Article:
'Putting Families Back Together': Meet the Woman Who Buries Cook County's Unclaimed Dead - NBC Chicago

'Putting Families Back Together': Meet the Woman Who Buries Cook County's Unclaimed Dead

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    NEWSLETTERS

    Indigent Coordinator of Cook County Helped Organize Special Funeral Service

    An emotional ceremony took place Wednesday for the burial of dozens of people whose remains were never identified in Cook  County. It was partly organized by Rebecca Perronee, the new indigent coordinator the county. NBC 5's Christian Farr has the details.

    (Published Wednesday, July 11, 2018)

    On the grounds of the Mount Olivet Cemetery many gathered for a special funeral service Rebeca Perrone had a hand in bringing together.

    Perrone works for the Cook County Medical Examiner’s office, where for the past three she has worked hard to reunite families with their deceased loved ones who have been at the ME’s office for more than a year.

    “Their loved one has passed away, they have no idea how they are going to handle the burial," she told NBC 5. "That’s what I am here to help them do.”

    Before taking on the role of Cook County’s first indigent coordinator, Perrone worked as a social worker.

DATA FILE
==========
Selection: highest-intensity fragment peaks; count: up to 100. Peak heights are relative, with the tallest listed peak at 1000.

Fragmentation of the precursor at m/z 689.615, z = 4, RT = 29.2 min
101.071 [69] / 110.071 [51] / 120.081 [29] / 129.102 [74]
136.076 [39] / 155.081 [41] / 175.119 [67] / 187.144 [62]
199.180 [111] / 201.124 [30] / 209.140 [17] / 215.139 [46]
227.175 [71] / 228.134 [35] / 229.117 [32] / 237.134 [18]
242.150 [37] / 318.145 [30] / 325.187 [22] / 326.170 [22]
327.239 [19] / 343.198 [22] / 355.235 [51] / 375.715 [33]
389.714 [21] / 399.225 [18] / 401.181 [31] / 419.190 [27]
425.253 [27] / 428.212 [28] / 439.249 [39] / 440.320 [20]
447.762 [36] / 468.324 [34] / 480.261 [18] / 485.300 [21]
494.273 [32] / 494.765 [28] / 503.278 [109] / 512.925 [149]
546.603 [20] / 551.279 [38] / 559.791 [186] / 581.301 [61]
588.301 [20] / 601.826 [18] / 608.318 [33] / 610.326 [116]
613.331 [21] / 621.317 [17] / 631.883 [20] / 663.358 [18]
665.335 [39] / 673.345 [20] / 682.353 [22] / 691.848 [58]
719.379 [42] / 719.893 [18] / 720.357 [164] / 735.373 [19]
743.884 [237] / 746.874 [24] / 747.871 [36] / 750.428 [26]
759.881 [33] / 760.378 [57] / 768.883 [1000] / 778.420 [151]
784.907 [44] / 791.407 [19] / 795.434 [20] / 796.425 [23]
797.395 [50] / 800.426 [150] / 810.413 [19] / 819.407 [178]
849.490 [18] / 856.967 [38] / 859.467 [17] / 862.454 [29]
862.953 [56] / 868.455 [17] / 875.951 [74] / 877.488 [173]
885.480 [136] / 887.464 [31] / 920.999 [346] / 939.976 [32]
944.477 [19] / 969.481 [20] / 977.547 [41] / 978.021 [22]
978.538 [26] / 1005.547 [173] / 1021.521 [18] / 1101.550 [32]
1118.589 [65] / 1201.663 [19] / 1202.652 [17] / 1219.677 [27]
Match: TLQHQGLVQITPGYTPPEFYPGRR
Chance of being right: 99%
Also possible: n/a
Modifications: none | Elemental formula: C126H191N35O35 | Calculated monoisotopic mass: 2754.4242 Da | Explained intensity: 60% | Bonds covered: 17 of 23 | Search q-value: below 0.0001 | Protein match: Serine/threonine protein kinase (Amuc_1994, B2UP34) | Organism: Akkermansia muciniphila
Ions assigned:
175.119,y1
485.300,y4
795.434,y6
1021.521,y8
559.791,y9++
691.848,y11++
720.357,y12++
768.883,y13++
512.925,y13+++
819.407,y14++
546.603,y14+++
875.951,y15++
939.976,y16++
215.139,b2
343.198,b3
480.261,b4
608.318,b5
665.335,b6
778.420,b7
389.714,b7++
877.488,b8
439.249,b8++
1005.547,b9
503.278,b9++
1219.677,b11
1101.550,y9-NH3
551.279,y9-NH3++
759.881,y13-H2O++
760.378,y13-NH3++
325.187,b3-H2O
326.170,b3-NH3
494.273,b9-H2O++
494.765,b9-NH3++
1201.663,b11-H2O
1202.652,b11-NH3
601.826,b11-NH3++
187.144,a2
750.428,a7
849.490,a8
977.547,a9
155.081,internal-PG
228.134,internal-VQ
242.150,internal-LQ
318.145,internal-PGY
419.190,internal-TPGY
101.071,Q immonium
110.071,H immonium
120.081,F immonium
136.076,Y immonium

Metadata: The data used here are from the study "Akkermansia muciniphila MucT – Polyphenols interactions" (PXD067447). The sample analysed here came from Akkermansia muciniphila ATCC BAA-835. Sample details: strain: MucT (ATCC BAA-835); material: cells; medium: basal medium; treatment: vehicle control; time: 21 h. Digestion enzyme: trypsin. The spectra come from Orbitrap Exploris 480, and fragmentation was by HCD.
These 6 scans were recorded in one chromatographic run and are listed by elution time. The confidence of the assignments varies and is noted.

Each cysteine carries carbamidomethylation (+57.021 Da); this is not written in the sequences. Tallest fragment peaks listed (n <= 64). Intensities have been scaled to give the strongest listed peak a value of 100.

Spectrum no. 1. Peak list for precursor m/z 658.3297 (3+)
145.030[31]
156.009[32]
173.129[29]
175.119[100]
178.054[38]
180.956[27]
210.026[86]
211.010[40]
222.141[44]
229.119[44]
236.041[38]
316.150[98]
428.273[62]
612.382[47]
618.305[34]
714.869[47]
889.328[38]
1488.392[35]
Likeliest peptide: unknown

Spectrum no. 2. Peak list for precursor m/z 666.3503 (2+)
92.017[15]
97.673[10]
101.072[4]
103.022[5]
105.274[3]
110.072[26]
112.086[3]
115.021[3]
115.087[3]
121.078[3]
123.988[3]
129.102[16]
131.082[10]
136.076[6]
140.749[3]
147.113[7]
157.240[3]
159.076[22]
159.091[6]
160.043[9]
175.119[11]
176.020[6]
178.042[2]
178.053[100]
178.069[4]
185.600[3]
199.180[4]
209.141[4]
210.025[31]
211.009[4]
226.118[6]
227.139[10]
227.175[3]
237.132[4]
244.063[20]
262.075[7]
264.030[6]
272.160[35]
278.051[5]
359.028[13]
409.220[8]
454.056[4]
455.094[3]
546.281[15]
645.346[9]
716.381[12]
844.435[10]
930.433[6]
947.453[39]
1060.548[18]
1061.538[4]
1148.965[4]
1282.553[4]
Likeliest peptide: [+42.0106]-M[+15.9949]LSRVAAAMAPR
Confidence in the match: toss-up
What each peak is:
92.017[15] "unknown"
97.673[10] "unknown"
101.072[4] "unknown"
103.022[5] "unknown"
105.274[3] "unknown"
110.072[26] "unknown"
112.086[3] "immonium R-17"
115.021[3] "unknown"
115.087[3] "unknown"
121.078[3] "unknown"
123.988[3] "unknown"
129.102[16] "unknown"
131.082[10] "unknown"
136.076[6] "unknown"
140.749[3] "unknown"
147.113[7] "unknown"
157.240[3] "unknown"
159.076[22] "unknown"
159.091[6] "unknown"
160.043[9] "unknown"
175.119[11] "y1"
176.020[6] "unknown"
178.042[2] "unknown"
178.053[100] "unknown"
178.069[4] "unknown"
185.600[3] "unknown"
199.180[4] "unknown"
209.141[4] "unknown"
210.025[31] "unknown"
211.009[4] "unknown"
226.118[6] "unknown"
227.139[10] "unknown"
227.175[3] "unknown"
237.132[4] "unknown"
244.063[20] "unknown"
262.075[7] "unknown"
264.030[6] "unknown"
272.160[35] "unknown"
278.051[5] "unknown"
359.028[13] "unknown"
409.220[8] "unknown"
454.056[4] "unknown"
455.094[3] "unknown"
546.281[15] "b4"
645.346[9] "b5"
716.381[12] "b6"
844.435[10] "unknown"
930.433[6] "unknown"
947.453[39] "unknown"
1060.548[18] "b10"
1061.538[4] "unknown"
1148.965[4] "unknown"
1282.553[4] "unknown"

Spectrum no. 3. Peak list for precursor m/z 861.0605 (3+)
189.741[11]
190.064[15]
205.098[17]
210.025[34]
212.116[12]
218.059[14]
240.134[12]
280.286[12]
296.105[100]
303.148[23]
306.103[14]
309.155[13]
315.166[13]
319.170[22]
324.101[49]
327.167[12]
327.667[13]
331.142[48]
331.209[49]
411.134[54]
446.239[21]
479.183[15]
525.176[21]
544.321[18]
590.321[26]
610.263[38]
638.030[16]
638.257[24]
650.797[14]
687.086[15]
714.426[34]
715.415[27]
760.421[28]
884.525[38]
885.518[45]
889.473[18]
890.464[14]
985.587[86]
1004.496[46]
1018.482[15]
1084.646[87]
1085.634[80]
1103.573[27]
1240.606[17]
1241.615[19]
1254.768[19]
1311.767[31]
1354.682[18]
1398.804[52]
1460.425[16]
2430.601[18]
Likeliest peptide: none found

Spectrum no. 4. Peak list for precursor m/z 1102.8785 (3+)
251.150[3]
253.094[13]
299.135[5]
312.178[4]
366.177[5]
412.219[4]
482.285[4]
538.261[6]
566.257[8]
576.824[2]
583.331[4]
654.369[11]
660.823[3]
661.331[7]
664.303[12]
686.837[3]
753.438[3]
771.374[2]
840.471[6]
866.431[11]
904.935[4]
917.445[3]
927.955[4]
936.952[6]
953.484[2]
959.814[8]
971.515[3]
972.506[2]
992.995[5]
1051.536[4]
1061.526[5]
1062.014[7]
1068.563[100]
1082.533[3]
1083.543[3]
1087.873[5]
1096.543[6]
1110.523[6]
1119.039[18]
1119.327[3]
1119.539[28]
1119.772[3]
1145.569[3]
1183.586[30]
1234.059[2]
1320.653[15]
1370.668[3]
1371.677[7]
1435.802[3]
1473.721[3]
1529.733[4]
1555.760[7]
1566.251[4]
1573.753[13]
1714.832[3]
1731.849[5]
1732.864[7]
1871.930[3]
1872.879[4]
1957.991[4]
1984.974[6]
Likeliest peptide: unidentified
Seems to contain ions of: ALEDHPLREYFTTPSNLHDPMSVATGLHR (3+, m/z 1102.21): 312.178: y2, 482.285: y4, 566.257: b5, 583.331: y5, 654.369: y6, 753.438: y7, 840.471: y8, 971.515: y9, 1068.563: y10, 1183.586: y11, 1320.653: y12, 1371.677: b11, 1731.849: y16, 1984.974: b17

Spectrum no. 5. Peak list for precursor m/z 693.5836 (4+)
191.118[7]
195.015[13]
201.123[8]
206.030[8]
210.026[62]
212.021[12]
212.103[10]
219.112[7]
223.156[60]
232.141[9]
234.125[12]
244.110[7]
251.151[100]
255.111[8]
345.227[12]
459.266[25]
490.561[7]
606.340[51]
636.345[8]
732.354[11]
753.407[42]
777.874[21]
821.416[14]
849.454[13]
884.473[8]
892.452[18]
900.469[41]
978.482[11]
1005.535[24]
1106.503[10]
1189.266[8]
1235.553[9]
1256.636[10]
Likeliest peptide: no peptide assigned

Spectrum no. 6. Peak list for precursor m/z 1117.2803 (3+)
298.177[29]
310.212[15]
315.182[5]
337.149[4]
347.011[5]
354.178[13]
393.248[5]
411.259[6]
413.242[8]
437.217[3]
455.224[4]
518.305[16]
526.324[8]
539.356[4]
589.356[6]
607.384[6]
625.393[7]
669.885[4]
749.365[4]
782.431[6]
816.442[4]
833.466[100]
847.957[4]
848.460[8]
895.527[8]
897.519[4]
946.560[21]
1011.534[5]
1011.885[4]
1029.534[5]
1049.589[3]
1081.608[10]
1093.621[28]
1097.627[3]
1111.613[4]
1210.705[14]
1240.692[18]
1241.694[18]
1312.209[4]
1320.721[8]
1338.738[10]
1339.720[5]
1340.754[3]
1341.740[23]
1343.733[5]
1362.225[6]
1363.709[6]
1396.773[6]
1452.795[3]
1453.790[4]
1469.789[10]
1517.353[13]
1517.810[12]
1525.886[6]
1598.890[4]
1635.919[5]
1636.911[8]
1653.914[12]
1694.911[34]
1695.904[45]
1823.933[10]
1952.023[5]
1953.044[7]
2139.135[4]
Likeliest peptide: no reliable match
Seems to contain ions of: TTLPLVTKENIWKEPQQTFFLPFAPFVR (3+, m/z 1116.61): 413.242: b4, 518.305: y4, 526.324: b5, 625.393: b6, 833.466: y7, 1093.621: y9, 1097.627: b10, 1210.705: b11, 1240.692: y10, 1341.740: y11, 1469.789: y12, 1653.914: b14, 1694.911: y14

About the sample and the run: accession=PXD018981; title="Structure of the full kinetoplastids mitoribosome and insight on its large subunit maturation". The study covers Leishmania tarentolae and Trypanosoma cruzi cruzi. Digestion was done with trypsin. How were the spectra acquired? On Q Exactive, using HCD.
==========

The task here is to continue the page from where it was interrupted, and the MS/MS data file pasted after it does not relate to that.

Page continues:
“With DCFS work I had people who were very emotional and so in the same situation, here I am dealing with families who are in the worst situation of their lives,” Perrone said.

    One by one Perrone prepares each of the cremated remains for burial.

    Funeral directors volunteer their time to transport those remains and the Archdiocese of Chicago provides the burial plots free of charge.

    “I try to be calm and compassionate with families as I can be so I can help through this situation,” Perrone said.

    Besides the 75 people that she helped laid to rest her Wednesday, 24 unborn babies were buried along with two unidentified people. For Perrone, this is more than just a job.

    She said she's honored to do the work and proud of the people she does it with at the medical examiner's office.

    “You are putting families back together that maybe hasn’t seen each other for 40 years," she said. "It’s an awesome feeling.”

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